Fashion Industry Careers - Options (See individual threads for specific careers.)

Discussion in 'Careers, Education & the Business of Fashion' started by marrimoda, Jan 19, 2004.

  1. JATE

    JATE New Member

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    what channel can I find the fashion trance...is it a tv show or something? Fill me in!!!
     
  2. kimtch

    kimtch New Member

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    fashion trance, if we are talking about the same thing is a tv show, it basically just shows runway shows sometimes with little pop ups at the bottom about the designers etc set to different kind of music.....it is on the style network, and usually shown later on at night unless it's fashion week or something...
     
  3. tricotineacetat

    tricotineacetat Well-Known Member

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    I just wanted to give a brief insight in the job of a fashion buyer, since I´ve been doing exactly that for 2 years now, in fact from the F/W 2003 season onwards. Oh, and it possibly helps if I add that it´s the store of my mom in which I assist her in the buying and selling, since it´s a new business.

    I agree about Softgrey´s view that buying itself keeps you outside the "dangers" of the fashion industry since you are working on your own most of the time - it´s nice to come to Paris or Milan frequently and you´ll eventually make good contacts to people in the industry, mostly sales people or product managers, "minor" press people , sometimes designers if you are dealing with smaller companies. It all depends on the size or uniqueness of your concept, in my case, buying for a store in Germany selling cutting edge designers such as Viktor & Rolf, Proenza Schouler, Hamish Morrow, Y´s or Stephan Schneider (among others) means that you are getting much more attention as if you´d just buy "labels", such as D&G, hip jeans brands and Juicy - especially since there´s so few competition in Germany in our field. It´s especially easy if you are having an interesting story to tell about yourself, in our case, mother and son working together and me being of a pretty young age.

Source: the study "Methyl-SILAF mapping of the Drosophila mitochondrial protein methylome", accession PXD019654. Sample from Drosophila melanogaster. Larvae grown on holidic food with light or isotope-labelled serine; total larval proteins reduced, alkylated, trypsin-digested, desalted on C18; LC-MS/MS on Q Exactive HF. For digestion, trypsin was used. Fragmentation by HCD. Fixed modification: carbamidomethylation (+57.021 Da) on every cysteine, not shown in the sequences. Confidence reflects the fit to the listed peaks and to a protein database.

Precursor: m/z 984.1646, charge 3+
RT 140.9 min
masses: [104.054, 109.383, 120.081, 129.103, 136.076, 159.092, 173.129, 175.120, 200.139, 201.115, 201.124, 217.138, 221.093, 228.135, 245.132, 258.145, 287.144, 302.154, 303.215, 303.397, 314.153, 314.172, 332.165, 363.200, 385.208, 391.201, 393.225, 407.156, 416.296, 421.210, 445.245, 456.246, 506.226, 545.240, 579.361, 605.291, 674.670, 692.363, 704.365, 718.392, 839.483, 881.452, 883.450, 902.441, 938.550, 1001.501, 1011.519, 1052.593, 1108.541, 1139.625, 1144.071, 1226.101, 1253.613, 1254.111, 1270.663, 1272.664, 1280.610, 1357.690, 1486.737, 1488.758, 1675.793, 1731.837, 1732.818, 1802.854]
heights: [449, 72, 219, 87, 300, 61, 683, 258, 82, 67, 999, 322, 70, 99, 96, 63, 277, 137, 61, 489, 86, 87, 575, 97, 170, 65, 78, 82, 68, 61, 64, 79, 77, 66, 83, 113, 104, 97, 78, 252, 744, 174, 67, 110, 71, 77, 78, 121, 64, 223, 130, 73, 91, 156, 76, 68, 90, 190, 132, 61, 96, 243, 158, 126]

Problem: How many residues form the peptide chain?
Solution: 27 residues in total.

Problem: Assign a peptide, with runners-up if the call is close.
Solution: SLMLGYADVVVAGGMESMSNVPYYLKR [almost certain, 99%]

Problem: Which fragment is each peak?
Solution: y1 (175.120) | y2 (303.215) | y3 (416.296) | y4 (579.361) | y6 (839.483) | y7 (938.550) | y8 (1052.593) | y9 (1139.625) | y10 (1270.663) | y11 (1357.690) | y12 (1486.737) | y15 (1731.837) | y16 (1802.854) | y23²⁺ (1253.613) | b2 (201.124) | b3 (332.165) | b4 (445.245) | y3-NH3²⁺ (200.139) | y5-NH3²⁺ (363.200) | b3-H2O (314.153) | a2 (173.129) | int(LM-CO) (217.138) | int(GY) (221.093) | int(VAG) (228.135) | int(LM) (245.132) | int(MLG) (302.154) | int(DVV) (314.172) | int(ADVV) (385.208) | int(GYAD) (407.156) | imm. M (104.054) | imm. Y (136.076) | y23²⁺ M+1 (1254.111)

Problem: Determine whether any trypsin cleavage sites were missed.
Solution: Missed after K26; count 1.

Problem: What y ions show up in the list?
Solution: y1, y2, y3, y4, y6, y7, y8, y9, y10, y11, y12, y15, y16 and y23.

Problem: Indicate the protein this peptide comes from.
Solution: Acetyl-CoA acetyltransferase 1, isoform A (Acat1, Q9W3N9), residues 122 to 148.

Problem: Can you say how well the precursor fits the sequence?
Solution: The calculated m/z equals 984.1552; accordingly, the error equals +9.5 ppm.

Taking into account the difficult economic situation we are experiencing worldwide, it´s absolutely dangerous to simply stick to your own taste when it comes to buying - especially if you have a very elite point of view: Selling cutting edge designers demands a LOT of knowledge and understanding of the collections, you´ll also need a good base of customers that can afford the clothes you are selling and that can appreciate your labels - prepare to do a lot by yourself since you can give the best insight on your designers, you are actually selling more than just shallow garments, seeing yourself as a link between the designer and the customer is probably the best way to sum up the job.